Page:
American Chemical Society
am9b00793_si_001.pdf (1.31 MB)

Role of Water in Suppressing Recombination Pathways in CH3NH3PbI3 Perovskite Solar Cells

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journal contribution
posted on 2019-06-10, 00:00 authored by Ankur Solanki, Swee Sien Lim, Subodh Mhaisalkar, Tze Chien Sum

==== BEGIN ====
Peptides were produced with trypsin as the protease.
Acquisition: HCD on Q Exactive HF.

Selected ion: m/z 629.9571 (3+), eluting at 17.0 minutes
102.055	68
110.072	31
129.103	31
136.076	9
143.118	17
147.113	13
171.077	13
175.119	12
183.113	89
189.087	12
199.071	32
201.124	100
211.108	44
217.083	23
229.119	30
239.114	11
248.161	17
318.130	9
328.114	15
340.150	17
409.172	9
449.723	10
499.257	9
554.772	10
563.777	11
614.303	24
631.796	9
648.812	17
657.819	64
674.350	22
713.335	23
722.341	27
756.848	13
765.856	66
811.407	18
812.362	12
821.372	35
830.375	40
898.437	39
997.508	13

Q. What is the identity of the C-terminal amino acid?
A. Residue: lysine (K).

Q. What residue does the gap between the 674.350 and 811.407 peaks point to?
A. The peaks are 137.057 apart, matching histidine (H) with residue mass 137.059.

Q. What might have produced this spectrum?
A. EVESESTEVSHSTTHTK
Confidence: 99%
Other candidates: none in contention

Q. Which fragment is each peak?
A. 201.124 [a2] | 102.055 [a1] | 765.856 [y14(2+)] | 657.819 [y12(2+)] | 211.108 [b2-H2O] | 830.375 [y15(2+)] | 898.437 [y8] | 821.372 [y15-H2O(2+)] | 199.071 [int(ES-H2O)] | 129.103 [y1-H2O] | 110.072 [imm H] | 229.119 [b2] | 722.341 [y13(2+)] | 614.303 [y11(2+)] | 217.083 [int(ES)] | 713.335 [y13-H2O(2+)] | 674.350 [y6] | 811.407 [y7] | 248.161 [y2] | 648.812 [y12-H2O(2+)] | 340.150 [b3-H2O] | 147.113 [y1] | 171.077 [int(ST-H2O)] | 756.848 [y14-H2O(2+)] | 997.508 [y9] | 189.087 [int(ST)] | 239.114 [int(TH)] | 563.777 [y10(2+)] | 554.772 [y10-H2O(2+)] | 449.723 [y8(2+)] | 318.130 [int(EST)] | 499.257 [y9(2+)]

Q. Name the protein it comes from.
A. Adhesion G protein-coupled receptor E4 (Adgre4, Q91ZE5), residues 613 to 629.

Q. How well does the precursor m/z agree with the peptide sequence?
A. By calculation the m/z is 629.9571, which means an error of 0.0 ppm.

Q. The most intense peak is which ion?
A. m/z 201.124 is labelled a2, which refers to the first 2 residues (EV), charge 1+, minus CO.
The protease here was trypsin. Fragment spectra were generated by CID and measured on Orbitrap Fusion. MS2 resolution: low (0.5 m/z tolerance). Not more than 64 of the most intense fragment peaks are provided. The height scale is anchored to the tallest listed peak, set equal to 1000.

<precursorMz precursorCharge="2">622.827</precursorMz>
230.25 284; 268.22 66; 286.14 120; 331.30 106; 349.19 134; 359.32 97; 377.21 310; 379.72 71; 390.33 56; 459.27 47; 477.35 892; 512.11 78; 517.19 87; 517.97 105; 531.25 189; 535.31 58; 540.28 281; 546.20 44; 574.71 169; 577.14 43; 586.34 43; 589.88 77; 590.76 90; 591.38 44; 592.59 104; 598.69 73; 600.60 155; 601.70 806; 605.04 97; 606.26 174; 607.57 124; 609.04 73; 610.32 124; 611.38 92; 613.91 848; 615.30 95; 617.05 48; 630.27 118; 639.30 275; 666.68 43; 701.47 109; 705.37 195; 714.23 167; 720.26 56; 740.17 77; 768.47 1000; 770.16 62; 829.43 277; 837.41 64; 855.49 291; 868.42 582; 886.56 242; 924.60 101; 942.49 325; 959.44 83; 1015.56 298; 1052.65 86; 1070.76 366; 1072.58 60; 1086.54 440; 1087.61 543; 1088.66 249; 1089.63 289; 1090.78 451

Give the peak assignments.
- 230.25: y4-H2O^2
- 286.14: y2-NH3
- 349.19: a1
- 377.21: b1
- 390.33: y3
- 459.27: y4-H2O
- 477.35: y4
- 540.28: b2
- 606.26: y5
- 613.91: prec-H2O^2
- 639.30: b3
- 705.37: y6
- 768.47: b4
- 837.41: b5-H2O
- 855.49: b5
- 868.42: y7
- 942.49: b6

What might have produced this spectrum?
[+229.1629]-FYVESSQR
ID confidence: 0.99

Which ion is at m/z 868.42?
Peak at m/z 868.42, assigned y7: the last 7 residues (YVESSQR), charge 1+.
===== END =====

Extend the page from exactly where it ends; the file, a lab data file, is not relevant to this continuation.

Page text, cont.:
Moisture degradation of halide perovskites is the Achilles heel of perovskite solar cells. A surprising revelation in 2014 about the beneficial effects of controlled humidity in enhancing device efficiencies overthrew established paradigms on perovskite solar cell fabrication. Despite the extensive studies on water additives in perovskite solar cell processing that followed, detailed understanding of the role of water from the photophysical perspective remains lacking; specifically, the interplay between the induced morphological effects and the intrinsic recombination pathways. Through ultrafast optical spectroscopy, we show that both the monomolecular and bimolecular recombination rate constants decrease by approximately 1 order with the addition of an optimal 1% H2O by volume in CH3NH3PbI3 as compared to the reference (without the H2O additive). Correspondingly, the trap density reduces from 4.8 × 1017 cm–3 (reference) to 3.2 × 1017 cm–3 with 1% H2O. We obtained an efficiency of 12.3% for the champion inverted CH3NH3PbI3 perovskite solar cell (1% H2O additive) as compared to the 10% efficiency for the reference cell. Increasing the H2O content further is deleterious for the device. Trace amounts of H2O afford the benefits of surface trap passivation and suppression of trap-mediated recombination, whereas higher concentrations result in a preferential dissolution of methylammonium iodide during fabrication that increases the trap density (MA vacancies). Importantly, our study reveals the effects of trace H2O additives on the photophysical properties of CH3NH3PbI3 films.